Monday, November 08, 2010

Stardust

Anyone who's been involved in GA or flight instruction at Hayward or Oakland, California has undoubtedly met or heard of Mal Raff. Mal passed away last week at his home, a mere three months after being diagnosed with a rare form of cancer.

I didn't know Mal well, yet I considered him a friend. When I lost my medical in 2008, Mal was both sanguine and supportive. He recognized the fragile nature of aviation and human health. To him the most important thing seemed to be teaching and he encouraged me to continue sharing my knowledge in whatever capacity I could while I waited for my medical issue to be resolved.

Mal was an accomplished fixed-wing pilot and flight instructor, but he was also a helicopter pilot. Though he flew them infrequently, he once confided to me that he enjoyed the particular challenge of doing his flight review in a helicopter.

Mal was famous for holding strong opinions on many topics, especially those that involved aviation. In spite of his strongly held beliefs and opinions, I knew Mal to be a person who would listen, and I mean actually listen to people who held a position different from his own. He may not have agreed with you after hearing you out, but I didn't know him to be a person who would reject other people's ideas out of hand. In current American culture where everyone seems obligated to annihilate those who disagree with us, Mal was a gentleman.

Mal was straightforward and up-front, almost to the point of being ingenuous. In a society marked by double-speak, duplicity, and self-interest, Mal was unique because what you saw was mostly who he was. I say mostly because he once revealed to me that his original training was in astrophysics.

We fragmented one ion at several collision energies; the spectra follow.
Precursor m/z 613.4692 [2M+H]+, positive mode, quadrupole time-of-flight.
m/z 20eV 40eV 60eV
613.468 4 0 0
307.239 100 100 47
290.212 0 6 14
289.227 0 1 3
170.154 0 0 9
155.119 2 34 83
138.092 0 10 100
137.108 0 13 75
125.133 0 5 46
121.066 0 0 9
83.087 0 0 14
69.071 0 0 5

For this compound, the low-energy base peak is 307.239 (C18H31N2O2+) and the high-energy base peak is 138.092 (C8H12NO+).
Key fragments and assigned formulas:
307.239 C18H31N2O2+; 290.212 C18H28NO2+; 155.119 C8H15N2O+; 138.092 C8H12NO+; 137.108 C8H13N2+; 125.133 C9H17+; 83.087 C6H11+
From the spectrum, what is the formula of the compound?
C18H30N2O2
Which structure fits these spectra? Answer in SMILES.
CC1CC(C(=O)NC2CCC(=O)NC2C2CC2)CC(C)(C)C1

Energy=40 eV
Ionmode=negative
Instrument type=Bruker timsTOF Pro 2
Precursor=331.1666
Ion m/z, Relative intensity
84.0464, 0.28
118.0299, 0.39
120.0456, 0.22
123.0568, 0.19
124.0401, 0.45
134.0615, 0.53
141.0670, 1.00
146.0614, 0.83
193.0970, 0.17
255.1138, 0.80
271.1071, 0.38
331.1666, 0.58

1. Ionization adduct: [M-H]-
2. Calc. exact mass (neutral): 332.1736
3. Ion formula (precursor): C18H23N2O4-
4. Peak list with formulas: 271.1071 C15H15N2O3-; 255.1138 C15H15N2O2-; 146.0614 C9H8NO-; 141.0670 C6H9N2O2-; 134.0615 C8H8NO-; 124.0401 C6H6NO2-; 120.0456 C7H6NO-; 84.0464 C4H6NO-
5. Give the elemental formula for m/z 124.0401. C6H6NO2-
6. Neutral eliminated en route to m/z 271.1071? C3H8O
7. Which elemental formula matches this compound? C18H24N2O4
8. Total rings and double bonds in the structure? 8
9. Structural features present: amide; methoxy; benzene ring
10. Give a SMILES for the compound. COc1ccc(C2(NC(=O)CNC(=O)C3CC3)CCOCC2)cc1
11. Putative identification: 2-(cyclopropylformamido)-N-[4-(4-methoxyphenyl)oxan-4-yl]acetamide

I did two aircraft check-outs with Mal and enjoyed flying with him because, like all true instructors, he loved to fly and it showed. Pilots who where thoughtful, who were trying to do their best, who weren't full of false bravado, who wanted to learn, those pilots were likely to get a fair shake from Mal. The others? Well let's just say he didn't suffer fools gladly.

I imagine that Mal has returned to the stars in the heavens that so fascinated him. Godspeed my friend.

3 comments:

ddf said...

A wonderful eulogy, thanks. It made me miss a man I never knew, but know I would have liked.

Joe said...

Thanks for writing this thoughtful memorial. You have captured Mal's essence well, so perhaps you knew him better than you realized. I'm not a pilot nor even an astrophysicist, but I worked with Mal in an all-volunteer animal rescue. He was also a performing jazz musician, genetic scientist, and web site administrator for SETI, that I know of. Yet he never made himself out to be any more important or smarter or better than the people he was with in any given situation. He was indeed a gentleman and he will be missed.

jaynegen said...

Mal was a great flight instructor, very precise. I met him in 1980, flew with him a few dozen hours, and ran into him on and off over the years. I ran into him at an airshow (I was ATC at the time and working the airshow) and he gave me a ride in his helicopter. What a blast!

Mal also gave my husband flight lessons, and showed him all about ham radios.

I feel very honored to have known him, and he will be missed.